6. I’d really like to see a better connection from Montlake across the north edge of the canal, providing better access from the Eastside to Ballard, Fremont, Wallingford, and the many high-frequency north/south routes that intersect. Ideally it would extend across 520; specifically, I’d like to see the 542 re-routed in this manner (instead of duplicating service with the 48 and failing to provide as many helpful transfer options for those coming in from the Eastside).

    1. Totally agreed! From a grid perspective, the most logical place to send routes from the Eastside is *west* (perhaps along Pacific), not south (forcing all transfers to happen downtown).

  7. The issue is whether this complements the grid network we’d like to see in a decade or contradicts it. These are corridors, not routes; i.e., streets that one or more routes might travel on. So the question is, are there any streets here that we want to get transit off of? I don’t see any.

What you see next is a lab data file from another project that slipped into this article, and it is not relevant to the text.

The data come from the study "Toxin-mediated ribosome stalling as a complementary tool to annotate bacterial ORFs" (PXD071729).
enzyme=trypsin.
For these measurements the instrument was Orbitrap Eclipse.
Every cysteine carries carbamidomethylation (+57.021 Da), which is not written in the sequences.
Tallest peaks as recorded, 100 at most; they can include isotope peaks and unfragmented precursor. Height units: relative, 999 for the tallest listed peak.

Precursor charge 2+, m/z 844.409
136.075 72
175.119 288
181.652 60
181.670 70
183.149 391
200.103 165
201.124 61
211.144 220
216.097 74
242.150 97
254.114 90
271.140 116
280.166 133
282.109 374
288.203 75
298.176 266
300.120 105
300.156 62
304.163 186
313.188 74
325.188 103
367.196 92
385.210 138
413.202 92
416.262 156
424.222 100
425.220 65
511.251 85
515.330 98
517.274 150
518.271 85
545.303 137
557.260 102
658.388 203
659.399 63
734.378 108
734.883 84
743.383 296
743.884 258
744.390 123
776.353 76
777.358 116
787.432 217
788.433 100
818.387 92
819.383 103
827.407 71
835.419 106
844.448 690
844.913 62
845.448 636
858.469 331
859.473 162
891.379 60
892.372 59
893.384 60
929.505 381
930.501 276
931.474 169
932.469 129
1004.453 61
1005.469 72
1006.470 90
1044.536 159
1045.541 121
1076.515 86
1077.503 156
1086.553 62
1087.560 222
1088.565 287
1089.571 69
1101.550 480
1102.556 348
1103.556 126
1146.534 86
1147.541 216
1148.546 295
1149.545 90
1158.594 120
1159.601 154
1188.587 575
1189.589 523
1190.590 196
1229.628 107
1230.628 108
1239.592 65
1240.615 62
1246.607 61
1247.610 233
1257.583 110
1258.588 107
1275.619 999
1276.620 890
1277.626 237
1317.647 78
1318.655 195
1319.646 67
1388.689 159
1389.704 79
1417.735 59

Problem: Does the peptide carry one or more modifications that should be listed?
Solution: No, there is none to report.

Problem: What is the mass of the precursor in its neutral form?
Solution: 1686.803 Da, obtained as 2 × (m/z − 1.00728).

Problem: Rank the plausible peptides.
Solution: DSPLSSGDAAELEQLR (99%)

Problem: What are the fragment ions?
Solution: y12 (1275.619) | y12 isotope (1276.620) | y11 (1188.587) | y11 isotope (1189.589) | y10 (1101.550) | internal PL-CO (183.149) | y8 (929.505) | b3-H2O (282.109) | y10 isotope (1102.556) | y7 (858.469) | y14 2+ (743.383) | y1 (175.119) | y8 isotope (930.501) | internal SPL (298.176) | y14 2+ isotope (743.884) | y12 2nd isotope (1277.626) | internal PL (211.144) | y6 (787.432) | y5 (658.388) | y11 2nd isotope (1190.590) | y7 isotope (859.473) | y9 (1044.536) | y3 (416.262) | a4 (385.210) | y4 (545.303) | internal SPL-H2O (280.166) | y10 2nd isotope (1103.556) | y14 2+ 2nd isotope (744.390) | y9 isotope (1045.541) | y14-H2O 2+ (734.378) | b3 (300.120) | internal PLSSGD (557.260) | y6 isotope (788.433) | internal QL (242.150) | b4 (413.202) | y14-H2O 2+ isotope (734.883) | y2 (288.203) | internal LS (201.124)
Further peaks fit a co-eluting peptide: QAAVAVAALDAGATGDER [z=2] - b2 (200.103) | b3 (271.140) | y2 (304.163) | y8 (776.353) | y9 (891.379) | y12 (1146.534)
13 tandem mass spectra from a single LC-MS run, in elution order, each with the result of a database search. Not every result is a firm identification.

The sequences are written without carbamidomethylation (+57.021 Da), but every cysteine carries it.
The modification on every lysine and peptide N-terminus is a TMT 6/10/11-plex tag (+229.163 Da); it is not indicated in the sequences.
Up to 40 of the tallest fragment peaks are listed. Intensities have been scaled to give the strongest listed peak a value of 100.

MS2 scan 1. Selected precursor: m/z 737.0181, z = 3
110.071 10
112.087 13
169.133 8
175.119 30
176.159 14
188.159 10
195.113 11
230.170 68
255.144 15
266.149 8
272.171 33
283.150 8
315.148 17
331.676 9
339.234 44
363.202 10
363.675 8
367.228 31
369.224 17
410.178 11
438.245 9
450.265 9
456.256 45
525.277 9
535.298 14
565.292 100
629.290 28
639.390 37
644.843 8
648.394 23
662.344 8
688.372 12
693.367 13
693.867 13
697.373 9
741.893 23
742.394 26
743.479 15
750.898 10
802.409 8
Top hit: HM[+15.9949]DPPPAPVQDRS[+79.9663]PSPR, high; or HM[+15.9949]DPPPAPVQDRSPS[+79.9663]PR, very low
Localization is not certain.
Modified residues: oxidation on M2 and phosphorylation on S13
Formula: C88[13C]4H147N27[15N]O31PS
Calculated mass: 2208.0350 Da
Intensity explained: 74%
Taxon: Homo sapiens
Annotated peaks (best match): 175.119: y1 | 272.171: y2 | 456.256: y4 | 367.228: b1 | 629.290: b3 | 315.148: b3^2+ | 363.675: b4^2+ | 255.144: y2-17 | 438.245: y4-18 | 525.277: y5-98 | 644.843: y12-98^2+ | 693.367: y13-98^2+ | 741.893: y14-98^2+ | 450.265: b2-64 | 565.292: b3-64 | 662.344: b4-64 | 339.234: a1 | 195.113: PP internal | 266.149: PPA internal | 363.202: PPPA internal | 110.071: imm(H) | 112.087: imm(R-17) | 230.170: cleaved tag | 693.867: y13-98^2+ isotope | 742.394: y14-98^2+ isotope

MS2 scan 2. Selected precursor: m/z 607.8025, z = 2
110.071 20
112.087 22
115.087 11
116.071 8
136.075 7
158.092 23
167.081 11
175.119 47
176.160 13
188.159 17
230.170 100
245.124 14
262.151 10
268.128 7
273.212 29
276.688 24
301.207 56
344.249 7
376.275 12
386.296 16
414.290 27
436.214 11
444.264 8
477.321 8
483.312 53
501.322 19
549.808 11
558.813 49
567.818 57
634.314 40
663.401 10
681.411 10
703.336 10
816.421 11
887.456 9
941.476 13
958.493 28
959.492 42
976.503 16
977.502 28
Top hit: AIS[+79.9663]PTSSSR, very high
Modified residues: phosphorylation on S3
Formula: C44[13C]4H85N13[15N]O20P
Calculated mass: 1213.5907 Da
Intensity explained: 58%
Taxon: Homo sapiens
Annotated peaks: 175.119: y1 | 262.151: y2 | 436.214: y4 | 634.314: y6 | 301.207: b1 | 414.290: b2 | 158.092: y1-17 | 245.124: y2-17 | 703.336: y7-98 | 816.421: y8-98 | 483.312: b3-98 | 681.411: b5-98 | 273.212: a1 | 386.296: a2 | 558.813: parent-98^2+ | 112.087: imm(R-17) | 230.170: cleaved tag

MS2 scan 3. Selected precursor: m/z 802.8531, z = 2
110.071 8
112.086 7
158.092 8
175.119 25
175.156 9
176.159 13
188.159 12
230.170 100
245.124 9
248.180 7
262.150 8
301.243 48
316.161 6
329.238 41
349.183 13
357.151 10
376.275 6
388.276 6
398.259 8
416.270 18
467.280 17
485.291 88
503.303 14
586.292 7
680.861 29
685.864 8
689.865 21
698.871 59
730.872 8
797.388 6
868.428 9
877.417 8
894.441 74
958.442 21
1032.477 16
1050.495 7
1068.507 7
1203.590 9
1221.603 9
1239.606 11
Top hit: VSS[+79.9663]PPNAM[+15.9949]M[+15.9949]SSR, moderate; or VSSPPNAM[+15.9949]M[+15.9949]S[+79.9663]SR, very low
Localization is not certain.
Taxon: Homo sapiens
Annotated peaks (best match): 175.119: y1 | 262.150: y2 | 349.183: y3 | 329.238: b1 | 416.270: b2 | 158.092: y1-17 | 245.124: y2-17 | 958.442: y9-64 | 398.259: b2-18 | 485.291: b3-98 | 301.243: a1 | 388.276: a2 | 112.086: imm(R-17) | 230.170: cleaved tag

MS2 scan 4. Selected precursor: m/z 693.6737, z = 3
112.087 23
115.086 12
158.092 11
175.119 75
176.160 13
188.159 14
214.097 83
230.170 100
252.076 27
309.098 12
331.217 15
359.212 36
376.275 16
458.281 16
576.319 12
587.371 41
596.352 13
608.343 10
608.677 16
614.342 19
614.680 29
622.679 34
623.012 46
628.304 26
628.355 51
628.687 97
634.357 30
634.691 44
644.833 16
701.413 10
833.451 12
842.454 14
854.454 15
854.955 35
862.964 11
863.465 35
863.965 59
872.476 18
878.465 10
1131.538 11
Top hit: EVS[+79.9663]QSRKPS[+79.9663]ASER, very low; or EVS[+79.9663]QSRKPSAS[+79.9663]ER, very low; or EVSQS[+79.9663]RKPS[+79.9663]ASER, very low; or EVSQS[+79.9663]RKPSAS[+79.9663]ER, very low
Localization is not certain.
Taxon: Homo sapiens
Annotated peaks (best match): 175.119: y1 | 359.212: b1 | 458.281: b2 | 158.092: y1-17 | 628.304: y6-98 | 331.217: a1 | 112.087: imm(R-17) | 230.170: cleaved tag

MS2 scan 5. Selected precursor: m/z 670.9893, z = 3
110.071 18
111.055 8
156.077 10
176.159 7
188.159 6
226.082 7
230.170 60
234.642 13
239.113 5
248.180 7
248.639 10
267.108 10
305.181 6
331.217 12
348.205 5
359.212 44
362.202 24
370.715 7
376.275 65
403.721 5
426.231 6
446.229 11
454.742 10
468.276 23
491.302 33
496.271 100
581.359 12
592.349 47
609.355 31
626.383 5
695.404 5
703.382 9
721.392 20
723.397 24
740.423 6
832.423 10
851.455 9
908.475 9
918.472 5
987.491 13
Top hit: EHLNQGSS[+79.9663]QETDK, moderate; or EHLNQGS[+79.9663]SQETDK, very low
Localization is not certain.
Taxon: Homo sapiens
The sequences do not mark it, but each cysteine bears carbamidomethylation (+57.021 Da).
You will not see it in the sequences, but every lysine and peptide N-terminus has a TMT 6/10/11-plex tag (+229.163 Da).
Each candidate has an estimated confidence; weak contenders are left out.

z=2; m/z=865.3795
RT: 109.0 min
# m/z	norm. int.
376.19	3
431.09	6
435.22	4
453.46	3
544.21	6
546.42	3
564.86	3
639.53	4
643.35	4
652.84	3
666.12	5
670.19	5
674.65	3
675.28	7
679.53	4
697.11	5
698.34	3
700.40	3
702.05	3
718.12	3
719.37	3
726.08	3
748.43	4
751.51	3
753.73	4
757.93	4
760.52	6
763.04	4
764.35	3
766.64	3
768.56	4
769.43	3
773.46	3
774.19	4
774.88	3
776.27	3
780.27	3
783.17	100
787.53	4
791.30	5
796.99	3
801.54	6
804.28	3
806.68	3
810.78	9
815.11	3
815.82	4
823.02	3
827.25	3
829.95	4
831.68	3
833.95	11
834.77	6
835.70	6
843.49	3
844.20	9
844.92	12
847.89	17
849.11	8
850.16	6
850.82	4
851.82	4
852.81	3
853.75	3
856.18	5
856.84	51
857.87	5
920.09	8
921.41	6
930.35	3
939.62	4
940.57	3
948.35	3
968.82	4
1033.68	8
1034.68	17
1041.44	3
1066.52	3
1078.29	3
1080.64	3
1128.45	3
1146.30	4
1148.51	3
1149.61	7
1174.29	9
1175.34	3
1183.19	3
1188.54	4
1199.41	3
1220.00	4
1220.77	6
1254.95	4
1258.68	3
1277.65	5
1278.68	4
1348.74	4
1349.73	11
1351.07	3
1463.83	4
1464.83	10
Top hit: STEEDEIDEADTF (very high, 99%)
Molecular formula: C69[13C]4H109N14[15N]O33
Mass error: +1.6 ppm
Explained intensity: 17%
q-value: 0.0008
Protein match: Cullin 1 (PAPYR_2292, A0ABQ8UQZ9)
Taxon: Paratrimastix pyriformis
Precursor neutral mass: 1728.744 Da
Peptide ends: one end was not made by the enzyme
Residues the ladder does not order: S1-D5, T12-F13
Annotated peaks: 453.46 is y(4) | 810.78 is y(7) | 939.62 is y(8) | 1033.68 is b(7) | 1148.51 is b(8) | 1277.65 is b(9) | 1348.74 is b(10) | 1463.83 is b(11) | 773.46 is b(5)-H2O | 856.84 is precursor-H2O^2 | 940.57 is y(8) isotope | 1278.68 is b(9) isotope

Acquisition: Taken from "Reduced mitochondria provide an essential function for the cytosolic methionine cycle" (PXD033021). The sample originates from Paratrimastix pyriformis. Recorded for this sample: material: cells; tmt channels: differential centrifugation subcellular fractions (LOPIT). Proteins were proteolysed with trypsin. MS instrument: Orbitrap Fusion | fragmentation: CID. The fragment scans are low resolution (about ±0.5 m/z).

#12 may be silly as a single bus route but it serves two important routes (66 and 75). A local Roosevelt-Northgate bus will still be necessary after North Link. As for Northgate-Lake City, Metro needs to decide between Northgate Way or 125th for a future RapidRide. It may choose on the basis of which one the city has improved the most. My own impression is that Northgate Way is more direct but less dense, so it may be worth moving transit away from it onto the 41’s route. In that case, making street improvements on Northgate Way may be counterproductive.

    My biggest doubt is the transfer point west of the West Seattle bridge. That needs to disappear. It forces buses to get off the highway for a little-used transfer in a concrete jungle. If the P&R is necessary, let the 120 or 125 serve it and the other routes can bypass it. West Seattle needs a better east-west connection, but not there. Genesee Street looks more promising.